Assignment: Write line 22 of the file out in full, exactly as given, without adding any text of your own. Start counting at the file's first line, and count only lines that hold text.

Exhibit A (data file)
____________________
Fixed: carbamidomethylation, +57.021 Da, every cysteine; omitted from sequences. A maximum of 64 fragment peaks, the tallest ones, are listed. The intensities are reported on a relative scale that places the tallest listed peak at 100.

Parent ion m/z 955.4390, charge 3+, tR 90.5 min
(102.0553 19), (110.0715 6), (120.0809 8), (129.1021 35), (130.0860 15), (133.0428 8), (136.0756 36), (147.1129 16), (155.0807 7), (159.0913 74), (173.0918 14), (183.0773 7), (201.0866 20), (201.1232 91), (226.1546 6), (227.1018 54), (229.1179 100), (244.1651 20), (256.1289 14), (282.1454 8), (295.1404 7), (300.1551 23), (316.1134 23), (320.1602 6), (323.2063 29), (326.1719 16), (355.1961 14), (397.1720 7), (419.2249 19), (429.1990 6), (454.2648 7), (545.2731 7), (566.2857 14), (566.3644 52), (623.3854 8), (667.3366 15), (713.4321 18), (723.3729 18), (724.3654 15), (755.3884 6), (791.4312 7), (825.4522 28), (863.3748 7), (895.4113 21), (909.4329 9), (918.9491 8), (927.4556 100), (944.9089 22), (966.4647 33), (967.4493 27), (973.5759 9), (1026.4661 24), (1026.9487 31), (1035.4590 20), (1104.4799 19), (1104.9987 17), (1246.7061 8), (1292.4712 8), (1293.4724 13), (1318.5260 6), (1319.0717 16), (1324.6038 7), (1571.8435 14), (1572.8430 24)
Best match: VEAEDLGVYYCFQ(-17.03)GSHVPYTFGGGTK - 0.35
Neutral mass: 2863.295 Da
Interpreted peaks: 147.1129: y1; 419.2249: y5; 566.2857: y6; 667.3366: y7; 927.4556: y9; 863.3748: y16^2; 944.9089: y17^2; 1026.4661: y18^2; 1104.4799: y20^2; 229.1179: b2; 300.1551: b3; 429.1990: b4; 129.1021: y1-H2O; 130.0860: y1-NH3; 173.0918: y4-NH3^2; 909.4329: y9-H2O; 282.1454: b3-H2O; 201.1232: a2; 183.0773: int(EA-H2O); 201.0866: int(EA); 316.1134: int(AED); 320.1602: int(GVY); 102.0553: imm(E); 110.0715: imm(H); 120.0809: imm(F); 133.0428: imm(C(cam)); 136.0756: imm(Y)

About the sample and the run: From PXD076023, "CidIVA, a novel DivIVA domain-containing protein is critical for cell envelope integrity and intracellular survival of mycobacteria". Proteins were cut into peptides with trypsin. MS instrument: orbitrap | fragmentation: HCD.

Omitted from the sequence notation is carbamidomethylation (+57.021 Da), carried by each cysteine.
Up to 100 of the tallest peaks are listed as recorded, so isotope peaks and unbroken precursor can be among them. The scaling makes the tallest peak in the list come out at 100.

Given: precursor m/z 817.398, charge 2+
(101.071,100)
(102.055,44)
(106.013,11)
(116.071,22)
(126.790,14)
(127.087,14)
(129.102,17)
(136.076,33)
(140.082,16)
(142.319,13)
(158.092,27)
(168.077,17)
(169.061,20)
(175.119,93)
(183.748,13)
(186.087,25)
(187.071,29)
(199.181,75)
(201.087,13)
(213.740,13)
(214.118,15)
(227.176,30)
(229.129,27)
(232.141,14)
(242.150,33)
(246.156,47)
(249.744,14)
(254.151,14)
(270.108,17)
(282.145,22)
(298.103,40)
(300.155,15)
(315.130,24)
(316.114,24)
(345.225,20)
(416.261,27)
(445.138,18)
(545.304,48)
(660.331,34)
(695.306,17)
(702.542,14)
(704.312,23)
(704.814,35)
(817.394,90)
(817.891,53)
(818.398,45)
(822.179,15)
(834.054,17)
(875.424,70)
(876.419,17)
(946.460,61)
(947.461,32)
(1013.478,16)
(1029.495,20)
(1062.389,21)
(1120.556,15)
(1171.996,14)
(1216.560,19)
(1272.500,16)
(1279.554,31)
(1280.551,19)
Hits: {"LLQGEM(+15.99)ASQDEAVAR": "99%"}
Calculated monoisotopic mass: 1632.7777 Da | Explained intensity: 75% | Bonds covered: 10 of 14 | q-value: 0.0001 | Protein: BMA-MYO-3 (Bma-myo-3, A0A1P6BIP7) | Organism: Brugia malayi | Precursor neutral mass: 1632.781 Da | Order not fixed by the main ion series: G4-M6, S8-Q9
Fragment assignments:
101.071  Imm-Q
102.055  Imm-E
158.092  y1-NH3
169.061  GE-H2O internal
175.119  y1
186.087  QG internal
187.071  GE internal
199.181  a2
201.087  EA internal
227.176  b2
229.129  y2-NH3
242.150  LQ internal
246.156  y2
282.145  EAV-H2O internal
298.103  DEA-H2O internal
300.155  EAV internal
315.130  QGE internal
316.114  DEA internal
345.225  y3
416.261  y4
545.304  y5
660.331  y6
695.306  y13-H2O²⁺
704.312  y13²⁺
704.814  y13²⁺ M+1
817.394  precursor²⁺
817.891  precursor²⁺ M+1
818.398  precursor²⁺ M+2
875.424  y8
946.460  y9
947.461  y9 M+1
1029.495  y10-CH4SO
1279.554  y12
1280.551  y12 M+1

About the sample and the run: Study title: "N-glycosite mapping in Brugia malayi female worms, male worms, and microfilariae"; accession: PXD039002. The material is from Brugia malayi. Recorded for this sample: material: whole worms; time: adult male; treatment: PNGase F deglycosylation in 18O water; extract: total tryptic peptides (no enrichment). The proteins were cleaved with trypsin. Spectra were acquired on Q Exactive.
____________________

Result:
(168.077,17)